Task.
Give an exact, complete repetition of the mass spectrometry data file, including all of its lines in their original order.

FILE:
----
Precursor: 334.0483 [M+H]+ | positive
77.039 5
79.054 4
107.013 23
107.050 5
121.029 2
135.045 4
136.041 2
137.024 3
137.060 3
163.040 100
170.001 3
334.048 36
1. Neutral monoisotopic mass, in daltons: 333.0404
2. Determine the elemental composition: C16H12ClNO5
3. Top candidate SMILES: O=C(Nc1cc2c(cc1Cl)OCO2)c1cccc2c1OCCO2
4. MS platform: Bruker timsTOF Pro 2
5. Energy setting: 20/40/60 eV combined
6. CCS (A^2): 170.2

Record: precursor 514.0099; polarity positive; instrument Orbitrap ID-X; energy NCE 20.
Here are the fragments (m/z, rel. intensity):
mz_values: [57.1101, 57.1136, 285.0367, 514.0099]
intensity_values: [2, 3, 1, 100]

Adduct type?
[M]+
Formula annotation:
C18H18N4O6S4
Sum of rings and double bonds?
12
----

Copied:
Precursor: 334.0483 [M+H]+ | positive
77.039 5
79.054 4
107.013 23
107.050 5
121.029 2
135.045 4
136.041 2
137.024 3
137.060 3
163.040 100
170.001 3
334.048 36
1. Neutral monoisotopic mass, in daltons: 333.0404
2. Determine the elemental composition: C16H12ClNO5
3. Top candidate SMILES: O=C(Nc1cc2c(cc1Cl)OCO2)c1cccc2c1OCCO2
4. MS platform: Bruker timsTOF Pro 2
5. Energy setting: 20/40/60 eV combined
6. CCS (A^2): 170.2

Record: precursor 514.0099; polarity positive; instrument Orbitrap ID-X; energy NCE 20.
Here are the fragments (m/z, rel. intensity):
mz_values: [57.1101, 57.1136, 285.0367, 514.0099]
intensity_values: [2, 3, 1, 100]

Adduct type?
[M]+
Formula annotation:
C18H18N4O6S4
Sum of rings and double bonds?
12